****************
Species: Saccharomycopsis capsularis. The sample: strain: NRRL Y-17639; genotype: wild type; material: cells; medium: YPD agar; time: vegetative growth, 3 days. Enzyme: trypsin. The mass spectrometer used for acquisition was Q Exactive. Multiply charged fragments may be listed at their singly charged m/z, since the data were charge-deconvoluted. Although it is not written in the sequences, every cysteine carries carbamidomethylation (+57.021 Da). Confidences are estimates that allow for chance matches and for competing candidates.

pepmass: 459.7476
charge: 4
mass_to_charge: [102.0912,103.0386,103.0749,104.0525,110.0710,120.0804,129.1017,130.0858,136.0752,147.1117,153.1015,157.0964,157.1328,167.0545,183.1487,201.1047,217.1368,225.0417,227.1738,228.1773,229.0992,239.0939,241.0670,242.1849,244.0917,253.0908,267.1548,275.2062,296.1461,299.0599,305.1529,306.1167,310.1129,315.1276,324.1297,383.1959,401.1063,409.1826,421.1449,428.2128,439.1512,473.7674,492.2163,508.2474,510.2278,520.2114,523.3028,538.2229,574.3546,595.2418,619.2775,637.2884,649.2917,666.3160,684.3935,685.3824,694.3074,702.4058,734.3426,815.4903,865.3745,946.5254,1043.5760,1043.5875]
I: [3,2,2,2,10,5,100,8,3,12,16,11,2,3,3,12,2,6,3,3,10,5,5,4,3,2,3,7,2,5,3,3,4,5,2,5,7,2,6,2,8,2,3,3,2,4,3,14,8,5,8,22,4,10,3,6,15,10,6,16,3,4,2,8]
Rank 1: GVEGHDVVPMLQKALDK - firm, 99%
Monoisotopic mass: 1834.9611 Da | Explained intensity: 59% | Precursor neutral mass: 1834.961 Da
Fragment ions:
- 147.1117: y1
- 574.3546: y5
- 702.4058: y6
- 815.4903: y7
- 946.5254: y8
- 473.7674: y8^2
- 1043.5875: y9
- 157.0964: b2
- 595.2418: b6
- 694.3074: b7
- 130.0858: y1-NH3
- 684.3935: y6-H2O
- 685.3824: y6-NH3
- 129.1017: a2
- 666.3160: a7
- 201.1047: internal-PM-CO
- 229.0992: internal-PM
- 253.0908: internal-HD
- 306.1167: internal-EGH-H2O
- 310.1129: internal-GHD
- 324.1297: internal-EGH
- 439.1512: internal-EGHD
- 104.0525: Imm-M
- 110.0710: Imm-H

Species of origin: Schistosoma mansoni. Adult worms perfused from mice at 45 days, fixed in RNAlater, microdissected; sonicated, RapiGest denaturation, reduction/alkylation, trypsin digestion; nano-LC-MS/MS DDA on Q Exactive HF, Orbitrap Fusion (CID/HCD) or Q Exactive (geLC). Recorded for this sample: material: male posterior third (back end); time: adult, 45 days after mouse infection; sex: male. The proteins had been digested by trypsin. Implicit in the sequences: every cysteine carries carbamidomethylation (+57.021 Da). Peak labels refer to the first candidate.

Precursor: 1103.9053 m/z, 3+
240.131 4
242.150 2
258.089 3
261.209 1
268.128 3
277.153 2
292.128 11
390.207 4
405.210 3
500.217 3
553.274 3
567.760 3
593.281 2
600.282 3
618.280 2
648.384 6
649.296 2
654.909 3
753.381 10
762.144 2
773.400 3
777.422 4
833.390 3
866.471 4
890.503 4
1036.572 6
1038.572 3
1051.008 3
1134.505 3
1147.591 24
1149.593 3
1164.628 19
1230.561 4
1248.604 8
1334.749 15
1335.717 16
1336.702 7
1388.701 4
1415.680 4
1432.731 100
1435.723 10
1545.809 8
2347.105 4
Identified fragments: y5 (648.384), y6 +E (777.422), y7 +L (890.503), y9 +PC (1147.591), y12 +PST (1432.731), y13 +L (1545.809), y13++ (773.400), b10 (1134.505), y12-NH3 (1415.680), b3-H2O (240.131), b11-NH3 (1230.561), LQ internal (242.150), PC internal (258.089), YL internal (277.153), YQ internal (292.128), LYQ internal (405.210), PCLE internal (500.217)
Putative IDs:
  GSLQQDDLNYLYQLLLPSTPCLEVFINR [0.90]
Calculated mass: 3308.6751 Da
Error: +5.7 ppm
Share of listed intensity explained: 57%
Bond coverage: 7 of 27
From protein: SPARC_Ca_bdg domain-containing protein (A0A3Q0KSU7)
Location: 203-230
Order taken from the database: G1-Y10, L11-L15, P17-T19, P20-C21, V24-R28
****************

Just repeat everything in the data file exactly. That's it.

Species: Saccharomycopsis capsularis. The sample: strain: NRRL Y-17639; genotype: wild type; material: cells; medium: YPD agar; time: vegetative growth, 3 days. Enzyme: trypsin. The mass spectrometer used for acquisition was Q Exactive. Multiply charged fragments may be listed at their singly charged m/z, since the data were charge-deconvoluted. Although it is not written in the sequences, every cysteine carries carbamidomethylation (+57.021 Da). Confidences are estimates that allow for chance matches and for competing candidates.

pepmass: 459.7476
charge: 4
mass_to_charge: [102.0912,103.0386,103.0749,104.0525,110.0710,120.0804,129.1017,130.0858,136.0752,147.1117,153.1015,157.0964,157.1328,167.0545,183.1487,201.1047,217.1368,225.0417,227.1738,228.1773,229.0992,239.0939,241.0670,242.1849,244.0917,253.0908,267.1548,275.2062,296.1461,299.0599,305.1529,306.1167,310.1129,315.1276,324.1297,383.1959,401.1063,409.1826,421.1449,428.2128,439.1512,473.7674,492.2163,508.2474,510.2278,520.2114,523.3028,538.2229,574.3546,595.2418,619.2775,637.2884,649.2917,666.3160,684.3935,685.3824,694.3074,702.4058,734.3426,815.4903,865.3745,946.5254,1043.5760,1043.5875]
I: [3,2,2,2,10,5,100,8,3,12,16,11,2,3,3,12,2,6,3,3,10,5,5,4,3,2,3,7,2,5,3,3,4,5,2,5,7,2,6,2,8,2,3,3,2,4,3,14,8,5,8,22,4,10,3,6,15,10,6,16,3,4,2,8]
Rank 1: GVEGHDVVPMLQKALDK - firm, 99%
Monoisotopic mass: 1834.9611 Da | Explained intensity: 59% | Precursor neutral mass: 1834.961 Da
Fragment ions:
- 147.1117: y1
- 574.3546: y5
- 702.4058: y6
- 815.4903: y7
- 946.5254: y8
- 473.7674: y8^2
- 1043.5875: y9
- 157.0964: b2
- 595.2418: b6
- 694.3074: b7
- 130.0858: y1-NH3
- 684.3935: y6-H2O
- 685.3824: y6-NH3
- 129.1017: a2
- 666.3160: a7
- 201.1047: internal-PM-CO
- 229.0992: internal-PM
- 253.0908: internal-HD
- 306.1167: internal-EGH-H2O
- 310.1129: internal-GHD
- 324.1297: internal-EGH
- 439.1512: internal-EGHD
- 104.0525: Imm-M
- 110.0710: Imm-H

Species of origin: Schistosoma mansoni. Adult worms perfused from mice at 45 days, fixed in RNAlater, microdissected; sonicated, RapiGest denaturation, reduction/alkylation, trypsin digestion; nano-LC-MS/MS DDA on Q Exactive HF, Orbitrap Fusion (CID/HCD) or Q Exactive (geLC). Recorded for this sample: material: male posterior third (back end); time: adult, 45 days after mouse infection; sex: male. The proteins had been digested by trypsin. Implicit in the sequences: every cysteine carries carbamidomethylation (+57.021 Da). Peak labels refer to the first candidate.

Precursor: 1103.9053 m/z, 3+
240.131 4
242.150 2
258.089 3
261.209 1
268.128 3
277.153 2
292.128 11
390.207 4
405.210 3
500.217 3
553.274 3
567.760 3
593.281 2
600.282 3
618.280 2
648.384 6
649.296 2
654.909 3
753.381 10
762.144 2
773.400 3
777.422 4
833.390 3
866.471 4
890.503 4
1036.572 6
1038.572 3
1051.008 3
1134.505 3
1147.591 24
1149.593 3
1164.628 19
1230.561 4
1248.604 8
1334.749 15
1335.717 16
1336.702 7
1388.701 4
1415.680 4
1432.731 100
1435.723 10
1545.809 8
2347.105 4
Identified fragments: y5 (648.384), y6 +E (777.422), y7 +L (890.503), y9 +PC (1147.591), y12 +PST (1432.731), y13 +L (1545.809), y13++ (773.400), b10 (1134.505), y12-NH3 (1415.680), b3-H2O (240.131), b11-NH3 (1230.561), LQ internal (242.150), PC internal (258.089), YL internal (277.153), YQ internal (292.128), LYQ internal (405.210), PCLE internal (500.217)
Putative IDs:
  GSLQQDDLNYLYQLLLPSTPCLEVFINR [0.90]
Calculated mass: 3308.6751 Da
Error: +5.7 ppm
Share of listed intensity explained: 57%
Bond coverage: 7 of 27
From protein: SPARC_Ca_bdg domain-containing protein (A0A3Q0KSU7)
Location: 203-230
Order taken from the database: G1-Y10, L11-L15, P17-T19, P20-C21, V24-R28